The Neubauer Near East Paleo-climate Project 

The project aims to trace links between past climate changes and settlement and demographic processes. This five-year project deals with the climate of the eastern Mediterranean, including the Levant, in the Bronze and Iron Ages (ca. 3500-500 BCE). It is deploying two of the strongest scientific proxies in paleo-climate research: palynology (reconstruction of past vegetation and climate based on fossil pollen identification) and the study of past isotope signature in cave formations and lake sediment cores.

The project is composed of three sub-tracks:

  • The study of pollen and isotope records from Lake Van in eastern Turkey and Lake Iznik in northwestern Turkey (together with T. Litt and D. Langgut).

  • Investigation of the second millennium precipitation record in speleothems in Soreq Cave (together with M. Bar-Matthews).

  • Exploration of the climate of the arid zones of the southern Levant mainly according to the pollen record in Negev rock-

  • shelters and archaeological sites in the region (together with D. Langgut).

Jerusalem Foodways

The project focuses on subsistence economy and culinary practices in Jerusalem and its hinterland in the Iron Age and in the Persian and Hellenistic periods, with special attention to the relationship between economy, social status and diet. It is based on the study of animal remains from prominent excavations that have been carried out in the city and its periphery (villages and farms) in recent years.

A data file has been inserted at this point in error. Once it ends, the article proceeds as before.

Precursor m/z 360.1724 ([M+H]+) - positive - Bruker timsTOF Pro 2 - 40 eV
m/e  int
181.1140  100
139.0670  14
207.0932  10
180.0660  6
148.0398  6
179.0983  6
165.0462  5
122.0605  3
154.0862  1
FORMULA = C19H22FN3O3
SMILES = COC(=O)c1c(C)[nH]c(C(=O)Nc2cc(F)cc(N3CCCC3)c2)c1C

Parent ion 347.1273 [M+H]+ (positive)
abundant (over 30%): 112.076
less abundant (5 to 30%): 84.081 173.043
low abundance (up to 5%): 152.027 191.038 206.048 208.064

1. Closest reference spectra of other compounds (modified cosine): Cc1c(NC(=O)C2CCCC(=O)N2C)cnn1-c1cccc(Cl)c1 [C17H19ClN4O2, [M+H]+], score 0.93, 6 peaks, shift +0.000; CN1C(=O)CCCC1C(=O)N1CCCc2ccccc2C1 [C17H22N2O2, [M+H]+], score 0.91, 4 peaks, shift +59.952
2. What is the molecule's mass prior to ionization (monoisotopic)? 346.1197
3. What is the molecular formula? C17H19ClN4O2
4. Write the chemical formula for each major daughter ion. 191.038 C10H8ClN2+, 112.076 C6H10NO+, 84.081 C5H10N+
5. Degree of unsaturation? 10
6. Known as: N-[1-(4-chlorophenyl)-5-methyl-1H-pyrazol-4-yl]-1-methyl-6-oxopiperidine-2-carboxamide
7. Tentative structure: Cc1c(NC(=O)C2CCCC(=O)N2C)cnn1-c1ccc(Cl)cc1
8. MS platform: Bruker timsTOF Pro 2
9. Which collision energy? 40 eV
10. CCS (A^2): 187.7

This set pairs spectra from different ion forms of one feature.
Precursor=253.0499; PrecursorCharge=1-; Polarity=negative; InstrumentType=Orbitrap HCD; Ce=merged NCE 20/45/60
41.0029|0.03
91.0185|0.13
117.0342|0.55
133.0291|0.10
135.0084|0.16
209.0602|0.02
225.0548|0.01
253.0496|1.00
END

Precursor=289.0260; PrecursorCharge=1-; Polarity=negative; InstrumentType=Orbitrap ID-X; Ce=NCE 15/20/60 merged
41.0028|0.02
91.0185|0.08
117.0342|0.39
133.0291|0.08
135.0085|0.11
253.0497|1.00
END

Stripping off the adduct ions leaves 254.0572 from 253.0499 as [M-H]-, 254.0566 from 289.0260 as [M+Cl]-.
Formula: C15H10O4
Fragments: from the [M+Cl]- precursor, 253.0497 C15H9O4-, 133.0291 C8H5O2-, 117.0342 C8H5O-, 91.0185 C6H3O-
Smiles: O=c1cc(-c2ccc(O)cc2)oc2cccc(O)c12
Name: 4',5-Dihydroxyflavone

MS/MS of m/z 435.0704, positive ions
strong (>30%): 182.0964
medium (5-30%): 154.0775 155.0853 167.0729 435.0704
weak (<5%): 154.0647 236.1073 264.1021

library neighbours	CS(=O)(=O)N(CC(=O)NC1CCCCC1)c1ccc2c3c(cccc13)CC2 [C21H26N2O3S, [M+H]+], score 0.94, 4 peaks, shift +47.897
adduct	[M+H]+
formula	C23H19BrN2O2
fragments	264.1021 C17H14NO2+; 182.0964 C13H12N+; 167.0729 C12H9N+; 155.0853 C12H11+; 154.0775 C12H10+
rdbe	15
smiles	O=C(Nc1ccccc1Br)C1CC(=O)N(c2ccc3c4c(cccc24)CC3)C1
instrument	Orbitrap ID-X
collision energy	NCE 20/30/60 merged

Studying Jerusalem and its hinterland as an economically, socially and politically integrated system, we concentrates on detecting two major themes: 1) Economic changes over time: processes of urbanization and ruralization; territorial expansion and decline; demographic growth and shrinkage. 2) Dietary practices: we wish to better understand them against the background of textual materials; they may shed light on the cognitive world of the population and the ideological and theological world of their authors.




Selected articles in

Full list of publication in


Finkelstein, I. Ussishkin, D, and Cline, E. (eds.) 2013. Megiddo V: The 2004-2008 Seasons (Monograph Series of the Institute of Archaeology, Tel Aviv University 31), Winona Lake 2013, ca. 1400 pages in three volumes.

Finkelstein, I.2013. Le Royaume Biblique Oublié, Paris (Odile Jacob for the College de France).

Finkelstein, I. 2008. Un archéologue au pays de la Bible. Paris (collection of articles updated and translated to French). In English: The Forgotten Kingdom. Atlanta (Society of Biblical Literature).

Finkelstein, I. and Mazar, A. 2007. The Quest for the Historical Israel: Debating Archaeology and the History of  Early Israel, Atlanta.

Finkelstein, I., Ussishkin, D. and Halpern, B. (eds.). 2006. Megiddo IV: The 1998-2002 Seasons. (Monograph Series of the Institute of Archaeology, Tel Aviv University No. 24). Tel Aviv.

Finkelstein, I. and Silberman, N.A. 2006. David and Solomon, In Search of the Bible's Sacred Kings and the Roots of the Western Tradition. New York.

Finkelstein, I. and Silberman, N.A. 2001. The Bible Unearthed, Archaeology's New Vision of Ancient Israel and the Origins of Its Sacred Texts. New York.

Finkelstein, I., Ussishkin, D. and Halpern, B. (eds.). 2000. Megiddo III: The 1992-1996 Seasons. (Monograph Series of the Institute of Archaeology, Tel Aviv University No. 18) Tel Aviv.